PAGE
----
Wasn't Apple late to the USB party to begin with preferring Firewire?
And if the DRM doesn't induce a bunch of latency.
My new favorite that I’ve been hearing at work is “critical path”, how about just asking if something is important??
Try http://220.127.116.11. It could be your DNS. (The thing that translates freerepublic.com into its real address.) It may also be that some folks insert their own IP for a popular one, especially Google (http://18.104.22.168) so they can gather search data they can sell. And then they pass the original request along. If a bunch of folks do this, things obviously can get pretty slow. I'm not sure what to do about it though.
Don’t think it’s my DNS. About 7 seconds from text URL, 6 with numeric. For comparison www.msnbc.msn.com is about 3 seconds from text and 1.5 from numeric.
Course, comparing pmsnbc.com with FR is like comparing CNN with Fox, which has actual viewers.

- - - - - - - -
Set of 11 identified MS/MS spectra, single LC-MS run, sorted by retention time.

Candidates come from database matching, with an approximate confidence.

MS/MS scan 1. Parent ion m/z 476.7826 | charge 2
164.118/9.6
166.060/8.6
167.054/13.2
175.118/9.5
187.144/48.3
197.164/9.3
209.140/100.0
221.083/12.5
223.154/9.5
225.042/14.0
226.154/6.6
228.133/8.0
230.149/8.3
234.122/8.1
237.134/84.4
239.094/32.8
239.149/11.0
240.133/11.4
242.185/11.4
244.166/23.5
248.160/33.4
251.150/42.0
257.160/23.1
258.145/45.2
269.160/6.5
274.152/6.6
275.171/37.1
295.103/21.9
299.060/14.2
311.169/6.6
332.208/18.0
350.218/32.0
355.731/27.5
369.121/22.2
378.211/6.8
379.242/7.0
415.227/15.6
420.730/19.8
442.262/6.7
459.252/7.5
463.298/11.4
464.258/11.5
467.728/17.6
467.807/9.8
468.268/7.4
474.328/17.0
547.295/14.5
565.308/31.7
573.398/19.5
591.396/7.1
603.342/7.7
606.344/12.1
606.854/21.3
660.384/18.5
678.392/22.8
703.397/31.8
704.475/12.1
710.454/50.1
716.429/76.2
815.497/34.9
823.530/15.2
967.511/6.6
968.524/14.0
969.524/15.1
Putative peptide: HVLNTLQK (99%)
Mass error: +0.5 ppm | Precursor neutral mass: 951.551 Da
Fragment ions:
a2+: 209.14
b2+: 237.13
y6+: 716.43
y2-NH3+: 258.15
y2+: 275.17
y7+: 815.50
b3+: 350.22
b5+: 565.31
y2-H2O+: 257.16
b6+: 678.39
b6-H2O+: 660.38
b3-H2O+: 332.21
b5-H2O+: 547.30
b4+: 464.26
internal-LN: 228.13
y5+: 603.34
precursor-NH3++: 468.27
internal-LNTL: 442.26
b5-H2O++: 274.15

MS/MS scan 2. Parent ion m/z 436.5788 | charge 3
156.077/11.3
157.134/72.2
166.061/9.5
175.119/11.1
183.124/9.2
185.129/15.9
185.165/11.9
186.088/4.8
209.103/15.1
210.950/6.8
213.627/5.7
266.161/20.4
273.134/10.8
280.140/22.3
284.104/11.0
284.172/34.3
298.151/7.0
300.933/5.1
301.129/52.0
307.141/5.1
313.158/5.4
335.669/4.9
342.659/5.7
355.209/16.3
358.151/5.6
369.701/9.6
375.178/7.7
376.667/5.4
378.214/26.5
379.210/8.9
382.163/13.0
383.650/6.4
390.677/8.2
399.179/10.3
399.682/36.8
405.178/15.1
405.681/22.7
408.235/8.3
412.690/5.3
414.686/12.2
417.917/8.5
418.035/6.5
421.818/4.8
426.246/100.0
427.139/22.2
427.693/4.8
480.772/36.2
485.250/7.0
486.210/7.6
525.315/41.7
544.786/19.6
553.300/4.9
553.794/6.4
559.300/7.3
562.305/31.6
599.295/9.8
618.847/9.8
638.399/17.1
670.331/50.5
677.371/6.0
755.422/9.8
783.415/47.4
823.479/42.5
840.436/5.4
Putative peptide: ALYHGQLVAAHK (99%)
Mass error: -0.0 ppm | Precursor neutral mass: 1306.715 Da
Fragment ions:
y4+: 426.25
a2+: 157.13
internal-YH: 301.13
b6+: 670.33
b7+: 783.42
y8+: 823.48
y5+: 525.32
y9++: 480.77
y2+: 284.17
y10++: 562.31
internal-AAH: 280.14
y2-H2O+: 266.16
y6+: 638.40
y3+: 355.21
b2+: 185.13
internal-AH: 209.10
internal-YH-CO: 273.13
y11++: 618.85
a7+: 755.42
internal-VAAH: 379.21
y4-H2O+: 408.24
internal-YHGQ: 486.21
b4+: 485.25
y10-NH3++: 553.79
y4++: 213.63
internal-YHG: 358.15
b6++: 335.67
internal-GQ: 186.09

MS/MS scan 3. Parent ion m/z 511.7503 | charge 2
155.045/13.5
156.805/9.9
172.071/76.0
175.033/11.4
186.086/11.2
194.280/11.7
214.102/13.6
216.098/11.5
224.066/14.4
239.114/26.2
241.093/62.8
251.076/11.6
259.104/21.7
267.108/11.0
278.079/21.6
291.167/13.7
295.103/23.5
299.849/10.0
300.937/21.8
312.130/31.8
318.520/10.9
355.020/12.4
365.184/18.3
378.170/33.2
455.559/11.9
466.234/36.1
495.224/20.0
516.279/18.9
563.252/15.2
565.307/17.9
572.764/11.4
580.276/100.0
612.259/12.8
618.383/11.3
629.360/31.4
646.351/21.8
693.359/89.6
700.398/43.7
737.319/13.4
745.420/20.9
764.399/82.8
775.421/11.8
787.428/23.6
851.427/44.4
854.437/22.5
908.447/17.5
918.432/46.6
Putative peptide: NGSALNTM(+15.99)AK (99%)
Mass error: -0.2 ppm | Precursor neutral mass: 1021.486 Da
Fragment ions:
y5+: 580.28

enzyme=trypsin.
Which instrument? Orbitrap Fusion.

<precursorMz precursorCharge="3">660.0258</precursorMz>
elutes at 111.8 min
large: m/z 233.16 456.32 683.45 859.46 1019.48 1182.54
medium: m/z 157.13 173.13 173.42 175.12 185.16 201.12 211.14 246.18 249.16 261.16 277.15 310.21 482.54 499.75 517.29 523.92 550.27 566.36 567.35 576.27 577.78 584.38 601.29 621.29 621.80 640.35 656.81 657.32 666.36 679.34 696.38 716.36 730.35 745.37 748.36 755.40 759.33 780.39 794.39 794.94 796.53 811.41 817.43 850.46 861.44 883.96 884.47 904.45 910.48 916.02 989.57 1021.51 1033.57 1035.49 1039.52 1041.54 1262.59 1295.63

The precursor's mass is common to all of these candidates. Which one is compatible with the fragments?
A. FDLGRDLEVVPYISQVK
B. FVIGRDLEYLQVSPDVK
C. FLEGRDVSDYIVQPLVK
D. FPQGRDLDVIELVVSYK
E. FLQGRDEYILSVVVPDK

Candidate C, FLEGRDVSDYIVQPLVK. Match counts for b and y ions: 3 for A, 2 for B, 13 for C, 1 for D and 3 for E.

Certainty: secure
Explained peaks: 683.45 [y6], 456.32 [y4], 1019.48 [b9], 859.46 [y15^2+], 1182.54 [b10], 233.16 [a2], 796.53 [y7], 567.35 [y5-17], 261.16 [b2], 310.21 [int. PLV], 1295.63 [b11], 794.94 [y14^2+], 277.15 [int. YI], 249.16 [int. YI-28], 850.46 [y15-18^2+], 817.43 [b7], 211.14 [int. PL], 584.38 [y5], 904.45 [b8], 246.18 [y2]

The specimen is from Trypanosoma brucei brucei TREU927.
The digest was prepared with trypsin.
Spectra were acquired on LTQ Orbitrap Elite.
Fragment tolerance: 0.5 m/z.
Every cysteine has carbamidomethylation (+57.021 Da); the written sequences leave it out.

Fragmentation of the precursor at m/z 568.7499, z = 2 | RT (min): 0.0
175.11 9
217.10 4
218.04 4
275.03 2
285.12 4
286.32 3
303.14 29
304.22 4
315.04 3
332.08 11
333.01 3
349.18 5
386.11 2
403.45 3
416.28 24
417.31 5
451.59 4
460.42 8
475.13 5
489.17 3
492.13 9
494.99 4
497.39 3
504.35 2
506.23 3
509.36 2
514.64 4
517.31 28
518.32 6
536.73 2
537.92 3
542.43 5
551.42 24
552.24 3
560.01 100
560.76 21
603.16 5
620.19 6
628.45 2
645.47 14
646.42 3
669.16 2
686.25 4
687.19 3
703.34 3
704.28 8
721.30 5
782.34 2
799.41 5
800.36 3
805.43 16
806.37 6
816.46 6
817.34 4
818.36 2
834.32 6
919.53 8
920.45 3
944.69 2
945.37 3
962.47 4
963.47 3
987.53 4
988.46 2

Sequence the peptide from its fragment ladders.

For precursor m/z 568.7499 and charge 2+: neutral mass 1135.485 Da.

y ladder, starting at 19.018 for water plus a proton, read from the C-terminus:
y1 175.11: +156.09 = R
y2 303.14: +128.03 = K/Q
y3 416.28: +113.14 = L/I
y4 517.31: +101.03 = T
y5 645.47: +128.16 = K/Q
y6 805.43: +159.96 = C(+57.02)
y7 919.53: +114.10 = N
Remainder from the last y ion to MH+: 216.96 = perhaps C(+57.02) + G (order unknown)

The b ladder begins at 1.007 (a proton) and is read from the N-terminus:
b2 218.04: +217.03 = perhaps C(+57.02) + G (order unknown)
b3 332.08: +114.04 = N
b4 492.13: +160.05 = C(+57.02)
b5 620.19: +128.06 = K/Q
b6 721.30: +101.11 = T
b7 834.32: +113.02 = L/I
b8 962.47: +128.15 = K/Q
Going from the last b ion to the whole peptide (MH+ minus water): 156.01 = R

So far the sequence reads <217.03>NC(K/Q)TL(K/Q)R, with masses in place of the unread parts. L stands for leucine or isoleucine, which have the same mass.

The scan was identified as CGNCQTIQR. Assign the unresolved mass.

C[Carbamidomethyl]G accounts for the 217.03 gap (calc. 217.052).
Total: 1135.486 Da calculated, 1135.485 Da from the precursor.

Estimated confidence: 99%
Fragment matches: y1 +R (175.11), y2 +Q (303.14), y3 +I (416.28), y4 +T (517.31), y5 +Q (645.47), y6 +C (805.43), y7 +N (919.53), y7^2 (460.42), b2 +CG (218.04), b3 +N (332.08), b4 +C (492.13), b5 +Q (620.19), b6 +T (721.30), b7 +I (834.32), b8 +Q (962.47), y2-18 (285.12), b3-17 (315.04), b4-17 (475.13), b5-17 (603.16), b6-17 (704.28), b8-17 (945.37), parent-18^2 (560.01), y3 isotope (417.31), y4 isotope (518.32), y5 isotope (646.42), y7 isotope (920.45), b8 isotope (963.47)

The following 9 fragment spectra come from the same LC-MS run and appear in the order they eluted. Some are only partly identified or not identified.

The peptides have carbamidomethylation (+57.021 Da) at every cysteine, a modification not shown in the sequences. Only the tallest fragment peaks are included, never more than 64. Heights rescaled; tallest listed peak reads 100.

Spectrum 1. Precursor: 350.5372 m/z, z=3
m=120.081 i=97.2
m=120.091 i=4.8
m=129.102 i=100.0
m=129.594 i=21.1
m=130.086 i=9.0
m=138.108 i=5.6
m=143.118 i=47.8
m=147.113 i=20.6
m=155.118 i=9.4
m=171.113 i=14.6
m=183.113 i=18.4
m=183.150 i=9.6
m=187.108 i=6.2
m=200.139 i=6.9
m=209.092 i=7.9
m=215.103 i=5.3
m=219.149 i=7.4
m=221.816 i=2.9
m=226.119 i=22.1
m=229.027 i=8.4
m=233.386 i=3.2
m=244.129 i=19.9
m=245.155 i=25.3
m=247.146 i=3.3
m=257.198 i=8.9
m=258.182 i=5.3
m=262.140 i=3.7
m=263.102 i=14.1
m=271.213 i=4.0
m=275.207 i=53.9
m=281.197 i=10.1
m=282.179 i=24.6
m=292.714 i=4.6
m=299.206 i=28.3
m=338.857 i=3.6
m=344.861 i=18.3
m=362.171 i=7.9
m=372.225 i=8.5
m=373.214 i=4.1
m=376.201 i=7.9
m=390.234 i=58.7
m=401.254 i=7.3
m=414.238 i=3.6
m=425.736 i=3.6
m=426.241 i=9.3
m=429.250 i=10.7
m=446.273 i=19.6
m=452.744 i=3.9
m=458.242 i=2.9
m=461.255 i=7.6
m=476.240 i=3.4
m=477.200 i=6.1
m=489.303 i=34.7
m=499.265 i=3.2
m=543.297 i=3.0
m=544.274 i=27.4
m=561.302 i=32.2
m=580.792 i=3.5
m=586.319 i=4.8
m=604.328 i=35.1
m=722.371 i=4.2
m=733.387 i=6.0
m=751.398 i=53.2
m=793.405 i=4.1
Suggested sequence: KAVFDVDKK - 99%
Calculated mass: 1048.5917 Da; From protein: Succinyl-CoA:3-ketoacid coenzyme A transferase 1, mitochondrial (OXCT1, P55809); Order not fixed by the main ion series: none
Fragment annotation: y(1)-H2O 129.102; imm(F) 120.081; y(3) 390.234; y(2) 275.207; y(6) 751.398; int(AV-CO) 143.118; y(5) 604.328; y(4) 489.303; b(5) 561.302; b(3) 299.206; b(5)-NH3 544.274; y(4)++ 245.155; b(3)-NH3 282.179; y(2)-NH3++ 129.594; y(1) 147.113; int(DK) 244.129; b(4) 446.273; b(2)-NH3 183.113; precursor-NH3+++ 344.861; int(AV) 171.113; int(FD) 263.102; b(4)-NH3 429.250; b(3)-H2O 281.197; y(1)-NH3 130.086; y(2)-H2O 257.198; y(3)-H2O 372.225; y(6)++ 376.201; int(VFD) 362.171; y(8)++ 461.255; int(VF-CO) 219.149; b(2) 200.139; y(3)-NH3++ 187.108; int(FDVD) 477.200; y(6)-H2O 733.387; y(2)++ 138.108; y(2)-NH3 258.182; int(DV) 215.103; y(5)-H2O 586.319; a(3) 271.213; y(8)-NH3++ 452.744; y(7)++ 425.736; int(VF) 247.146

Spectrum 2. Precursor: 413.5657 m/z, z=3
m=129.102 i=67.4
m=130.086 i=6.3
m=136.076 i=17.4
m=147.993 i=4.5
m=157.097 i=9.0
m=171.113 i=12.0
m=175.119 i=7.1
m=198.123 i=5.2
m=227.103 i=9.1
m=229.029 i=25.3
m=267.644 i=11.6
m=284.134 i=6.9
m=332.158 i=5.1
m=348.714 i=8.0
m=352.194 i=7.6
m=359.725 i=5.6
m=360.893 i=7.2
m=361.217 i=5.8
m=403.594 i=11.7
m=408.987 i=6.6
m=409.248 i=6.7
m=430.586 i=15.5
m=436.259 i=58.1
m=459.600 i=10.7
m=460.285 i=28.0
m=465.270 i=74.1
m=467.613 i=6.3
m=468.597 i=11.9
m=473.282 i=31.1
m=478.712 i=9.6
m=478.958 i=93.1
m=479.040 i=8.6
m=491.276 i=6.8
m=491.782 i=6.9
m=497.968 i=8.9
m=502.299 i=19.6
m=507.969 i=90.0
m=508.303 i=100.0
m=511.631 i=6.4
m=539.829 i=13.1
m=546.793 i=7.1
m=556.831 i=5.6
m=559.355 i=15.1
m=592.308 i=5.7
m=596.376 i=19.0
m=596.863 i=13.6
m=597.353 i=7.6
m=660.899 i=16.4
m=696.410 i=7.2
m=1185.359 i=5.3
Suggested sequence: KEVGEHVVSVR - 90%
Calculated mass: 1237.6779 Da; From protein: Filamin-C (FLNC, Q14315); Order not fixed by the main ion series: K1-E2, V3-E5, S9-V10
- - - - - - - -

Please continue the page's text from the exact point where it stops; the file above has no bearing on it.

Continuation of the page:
To get USB 3 will require new hardware. But, unless you’re using a USB network adapter, you won’t see an increase in download speed. That is a function of your ISP, your connection bandwidth (dial-up, DSL, Cable, Fiber), the server you’re downloading from, your gateway/router (if you have one) and your network adapter. And then there’s your internal (to the computer) bus. The bus is how adapters, memory and CPU all talk to each other. It has a bandwidth and speed rating as well.
I will never put my personal data into the cloud.
Nah. Even USB 2.0 will keep up with broadband.
Anyone know offhand how this compares to Firewire’s (IEEE1394) speed?
Higher than current Firewire, lower than next gen of FW. (Kinda like USB 2)
The DRM is optional. I'm sure the studios required a DRM option before they'd get behind using it as a video cable, as they did with HDMI. Right now HDMI is at its limit with 1080p, so this gives much more headroom for later HD video standards, or multiple streams.